I have argued in previous blog posts that organizations need a learning culture because training is not sufficient to develop the necessary competencies of 21rst century workers. For one thing, the learning from training events is often not transferred to the workplace. Also, formal training cannot be responsive to the kind of learning agility that is needed in the high tech, competitive world that we live in today.

Still another reason is that training doesn’t reach all the people who need it, when they need it, and how they need it. Young workers and older workers, in particular, receive very little of the formal training offered by companies.

In a blog post titled, Job Training Funds Go to Workers Who Need It Least, Liz Suman cites a report by Anthony P. Carnevale, Jeff Strohl, and Artem Gulish in which they write:

…prime-age workers are the primary recipients of formal employer-provided training. Eighty-six percent of employer spending on formal training goes toward training prime-age workers, while only 3 percent goes toward training young adults.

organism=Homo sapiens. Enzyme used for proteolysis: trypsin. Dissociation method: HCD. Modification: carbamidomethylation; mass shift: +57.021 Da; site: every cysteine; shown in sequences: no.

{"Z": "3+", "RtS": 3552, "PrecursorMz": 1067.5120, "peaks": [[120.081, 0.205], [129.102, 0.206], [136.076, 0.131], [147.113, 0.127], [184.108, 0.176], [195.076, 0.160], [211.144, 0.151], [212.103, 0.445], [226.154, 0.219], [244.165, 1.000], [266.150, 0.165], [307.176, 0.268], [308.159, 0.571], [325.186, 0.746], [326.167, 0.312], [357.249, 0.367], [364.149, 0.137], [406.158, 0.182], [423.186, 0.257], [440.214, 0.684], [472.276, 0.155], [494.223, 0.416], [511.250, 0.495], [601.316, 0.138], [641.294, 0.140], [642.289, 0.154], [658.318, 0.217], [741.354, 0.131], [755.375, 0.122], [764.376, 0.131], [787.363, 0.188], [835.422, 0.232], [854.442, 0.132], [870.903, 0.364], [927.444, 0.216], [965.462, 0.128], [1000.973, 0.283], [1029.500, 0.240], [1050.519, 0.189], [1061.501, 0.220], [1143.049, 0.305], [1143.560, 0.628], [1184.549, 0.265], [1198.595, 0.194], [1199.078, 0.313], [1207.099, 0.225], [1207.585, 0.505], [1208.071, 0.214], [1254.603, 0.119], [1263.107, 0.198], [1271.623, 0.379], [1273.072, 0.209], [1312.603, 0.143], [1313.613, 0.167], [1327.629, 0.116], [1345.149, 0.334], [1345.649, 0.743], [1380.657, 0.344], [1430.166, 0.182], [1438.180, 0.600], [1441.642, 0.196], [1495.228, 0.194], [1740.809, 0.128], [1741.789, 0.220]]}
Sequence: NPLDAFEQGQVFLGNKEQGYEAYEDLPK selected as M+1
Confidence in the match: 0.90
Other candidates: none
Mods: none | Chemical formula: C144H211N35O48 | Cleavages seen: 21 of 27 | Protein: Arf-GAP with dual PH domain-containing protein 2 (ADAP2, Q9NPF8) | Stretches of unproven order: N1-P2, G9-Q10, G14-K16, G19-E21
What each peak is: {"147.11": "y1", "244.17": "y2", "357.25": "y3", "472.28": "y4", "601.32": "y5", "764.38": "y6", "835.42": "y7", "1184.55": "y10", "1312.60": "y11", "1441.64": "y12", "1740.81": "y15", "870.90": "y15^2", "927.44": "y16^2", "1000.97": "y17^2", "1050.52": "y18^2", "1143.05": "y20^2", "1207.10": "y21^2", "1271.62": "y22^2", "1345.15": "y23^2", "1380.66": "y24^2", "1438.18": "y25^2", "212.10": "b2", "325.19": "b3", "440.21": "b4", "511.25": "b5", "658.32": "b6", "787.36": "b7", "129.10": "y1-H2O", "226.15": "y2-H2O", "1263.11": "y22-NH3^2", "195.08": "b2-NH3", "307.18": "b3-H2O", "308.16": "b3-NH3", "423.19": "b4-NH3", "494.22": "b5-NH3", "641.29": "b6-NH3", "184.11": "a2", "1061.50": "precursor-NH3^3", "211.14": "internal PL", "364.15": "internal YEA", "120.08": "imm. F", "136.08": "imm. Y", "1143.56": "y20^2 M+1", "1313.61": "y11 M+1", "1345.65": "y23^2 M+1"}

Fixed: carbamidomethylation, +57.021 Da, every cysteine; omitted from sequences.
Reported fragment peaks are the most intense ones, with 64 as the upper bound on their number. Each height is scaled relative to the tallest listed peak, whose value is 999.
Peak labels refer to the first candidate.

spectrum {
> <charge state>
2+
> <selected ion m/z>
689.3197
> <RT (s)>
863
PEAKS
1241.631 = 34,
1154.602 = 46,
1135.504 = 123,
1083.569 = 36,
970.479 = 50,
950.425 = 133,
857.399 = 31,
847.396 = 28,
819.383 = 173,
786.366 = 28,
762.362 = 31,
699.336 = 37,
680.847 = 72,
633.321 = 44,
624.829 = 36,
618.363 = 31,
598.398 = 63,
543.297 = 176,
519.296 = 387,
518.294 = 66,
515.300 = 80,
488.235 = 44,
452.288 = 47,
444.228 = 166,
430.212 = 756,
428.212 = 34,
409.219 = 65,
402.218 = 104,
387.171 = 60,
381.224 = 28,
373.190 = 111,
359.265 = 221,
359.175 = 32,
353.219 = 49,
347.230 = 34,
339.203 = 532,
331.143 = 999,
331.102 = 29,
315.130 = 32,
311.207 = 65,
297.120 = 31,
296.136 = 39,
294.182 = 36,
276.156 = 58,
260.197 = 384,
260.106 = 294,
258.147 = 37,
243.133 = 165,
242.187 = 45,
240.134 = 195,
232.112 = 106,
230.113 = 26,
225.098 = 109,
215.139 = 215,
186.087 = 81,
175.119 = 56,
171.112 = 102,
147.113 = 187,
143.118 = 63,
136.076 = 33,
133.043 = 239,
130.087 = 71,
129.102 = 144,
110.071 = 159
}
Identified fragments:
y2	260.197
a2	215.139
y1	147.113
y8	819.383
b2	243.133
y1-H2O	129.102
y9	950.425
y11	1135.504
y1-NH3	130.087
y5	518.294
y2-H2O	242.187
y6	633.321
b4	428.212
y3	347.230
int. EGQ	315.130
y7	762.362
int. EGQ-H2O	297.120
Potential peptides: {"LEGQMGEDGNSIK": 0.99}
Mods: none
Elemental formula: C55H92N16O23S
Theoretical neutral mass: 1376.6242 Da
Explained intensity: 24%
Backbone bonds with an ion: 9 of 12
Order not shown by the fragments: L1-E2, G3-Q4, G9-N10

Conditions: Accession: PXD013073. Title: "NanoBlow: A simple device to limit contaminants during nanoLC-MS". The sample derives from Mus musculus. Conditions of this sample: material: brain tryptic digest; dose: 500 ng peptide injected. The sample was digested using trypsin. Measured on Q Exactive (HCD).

Clearly, training fails the workers who could benefit most from acquiring new knowledge and skills: young workers hungry to show what they can do and be valued in an organization and older workers who want to continue to contribute and postpone retirement.

Another group that training fails, is leaders and aspiring leaders. The reliance on formal leadership training High-ropes-course-58665_1280 programs has proved inadequate and misguided. Mike Hyatt makes this case in a blog post. He writes that training is “…the #1 reason leadership development fails.” He argues that leaders need to be allowed to develop over time with the help of coaches and mentors. He writes, “Don’t train leaders, coach them, mentor them, disciple them, and develop them, but please don’t attempt to train them.”

By being selective in who receives training, and where and when they receive training, by not being agile enough in face of change, and by not developing their leaders, companies are not fulfilling the implied promise to develop all of their employees.

In a learning culture, training is part of the mix of activities and processes that contribute to learning, not the primary source of knowledge and skills. In a learning culture, managers, coaches, and mentors all play a key role in helping all employees develop the competencies they need to be successful and to help their organizations be successful.